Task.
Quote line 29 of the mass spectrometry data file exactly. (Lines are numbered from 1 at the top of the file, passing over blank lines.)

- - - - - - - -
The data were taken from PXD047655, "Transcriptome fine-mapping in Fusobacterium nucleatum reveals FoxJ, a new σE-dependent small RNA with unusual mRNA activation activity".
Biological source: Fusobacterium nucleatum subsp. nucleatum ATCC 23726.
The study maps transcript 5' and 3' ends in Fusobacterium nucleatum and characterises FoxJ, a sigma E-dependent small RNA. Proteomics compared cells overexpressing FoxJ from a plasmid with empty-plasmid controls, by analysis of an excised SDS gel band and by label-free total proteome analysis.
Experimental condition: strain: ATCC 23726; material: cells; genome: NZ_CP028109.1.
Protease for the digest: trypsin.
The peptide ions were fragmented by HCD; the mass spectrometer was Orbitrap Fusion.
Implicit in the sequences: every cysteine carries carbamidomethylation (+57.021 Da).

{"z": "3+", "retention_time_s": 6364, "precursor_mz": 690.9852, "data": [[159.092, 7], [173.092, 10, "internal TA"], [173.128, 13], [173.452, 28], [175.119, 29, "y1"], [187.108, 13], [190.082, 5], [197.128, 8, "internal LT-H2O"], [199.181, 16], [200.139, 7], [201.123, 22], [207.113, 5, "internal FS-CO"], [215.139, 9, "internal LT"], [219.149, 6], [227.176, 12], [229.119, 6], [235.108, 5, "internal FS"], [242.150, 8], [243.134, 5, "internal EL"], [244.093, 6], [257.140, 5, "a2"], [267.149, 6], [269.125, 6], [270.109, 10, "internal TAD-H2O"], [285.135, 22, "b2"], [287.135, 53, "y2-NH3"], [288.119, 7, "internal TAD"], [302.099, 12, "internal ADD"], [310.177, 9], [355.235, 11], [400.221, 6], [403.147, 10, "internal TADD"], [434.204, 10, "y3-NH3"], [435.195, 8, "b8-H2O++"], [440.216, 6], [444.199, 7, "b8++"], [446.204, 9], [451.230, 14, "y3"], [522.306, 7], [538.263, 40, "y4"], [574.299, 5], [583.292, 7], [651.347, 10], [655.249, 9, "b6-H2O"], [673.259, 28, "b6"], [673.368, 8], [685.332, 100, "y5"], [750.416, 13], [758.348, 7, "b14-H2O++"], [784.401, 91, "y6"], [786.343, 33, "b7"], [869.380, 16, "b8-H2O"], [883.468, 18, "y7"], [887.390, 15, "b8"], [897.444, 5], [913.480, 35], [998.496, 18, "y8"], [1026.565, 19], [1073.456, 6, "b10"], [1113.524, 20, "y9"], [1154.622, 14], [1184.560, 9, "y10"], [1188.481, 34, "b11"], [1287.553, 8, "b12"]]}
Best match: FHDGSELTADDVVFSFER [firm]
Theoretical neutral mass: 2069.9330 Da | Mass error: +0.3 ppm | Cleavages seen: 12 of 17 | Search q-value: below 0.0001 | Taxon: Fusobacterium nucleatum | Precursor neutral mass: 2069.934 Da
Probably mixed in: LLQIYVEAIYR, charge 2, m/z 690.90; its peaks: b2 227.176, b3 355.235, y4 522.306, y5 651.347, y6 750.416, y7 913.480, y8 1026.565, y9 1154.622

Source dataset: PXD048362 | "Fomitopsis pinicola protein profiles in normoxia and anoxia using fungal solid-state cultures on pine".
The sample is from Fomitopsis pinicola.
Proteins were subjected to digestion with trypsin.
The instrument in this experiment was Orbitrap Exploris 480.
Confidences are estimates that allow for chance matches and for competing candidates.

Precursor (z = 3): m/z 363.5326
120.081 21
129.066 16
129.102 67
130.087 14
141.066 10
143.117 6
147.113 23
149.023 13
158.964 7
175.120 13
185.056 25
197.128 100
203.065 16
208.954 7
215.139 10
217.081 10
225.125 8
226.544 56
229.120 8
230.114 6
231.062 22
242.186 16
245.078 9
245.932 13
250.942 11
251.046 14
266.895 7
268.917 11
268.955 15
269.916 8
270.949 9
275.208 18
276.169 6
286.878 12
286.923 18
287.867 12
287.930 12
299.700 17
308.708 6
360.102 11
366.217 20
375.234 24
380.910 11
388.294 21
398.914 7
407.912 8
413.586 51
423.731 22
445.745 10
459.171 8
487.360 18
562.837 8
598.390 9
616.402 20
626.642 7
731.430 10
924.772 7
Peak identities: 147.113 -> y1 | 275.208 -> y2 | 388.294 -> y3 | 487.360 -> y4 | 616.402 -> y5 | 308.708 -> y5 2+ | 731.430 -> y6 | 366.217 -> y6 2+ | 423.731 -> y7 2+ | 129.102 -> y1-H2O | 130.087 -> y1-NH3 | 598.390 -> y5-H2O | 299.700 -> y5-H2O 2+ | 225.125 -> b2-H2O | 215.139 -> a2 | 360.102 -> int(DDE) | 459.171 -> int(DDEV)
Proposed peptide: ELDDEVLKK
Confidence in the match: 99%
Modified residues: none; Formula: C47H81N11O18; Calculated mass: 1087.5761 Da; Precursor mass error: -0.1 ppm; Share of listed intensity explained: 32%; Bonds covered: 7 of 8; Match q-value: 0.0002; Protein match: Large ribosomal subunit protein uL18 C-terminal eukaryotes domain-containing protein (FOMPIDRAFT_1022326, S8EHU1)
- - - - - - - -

197.128 100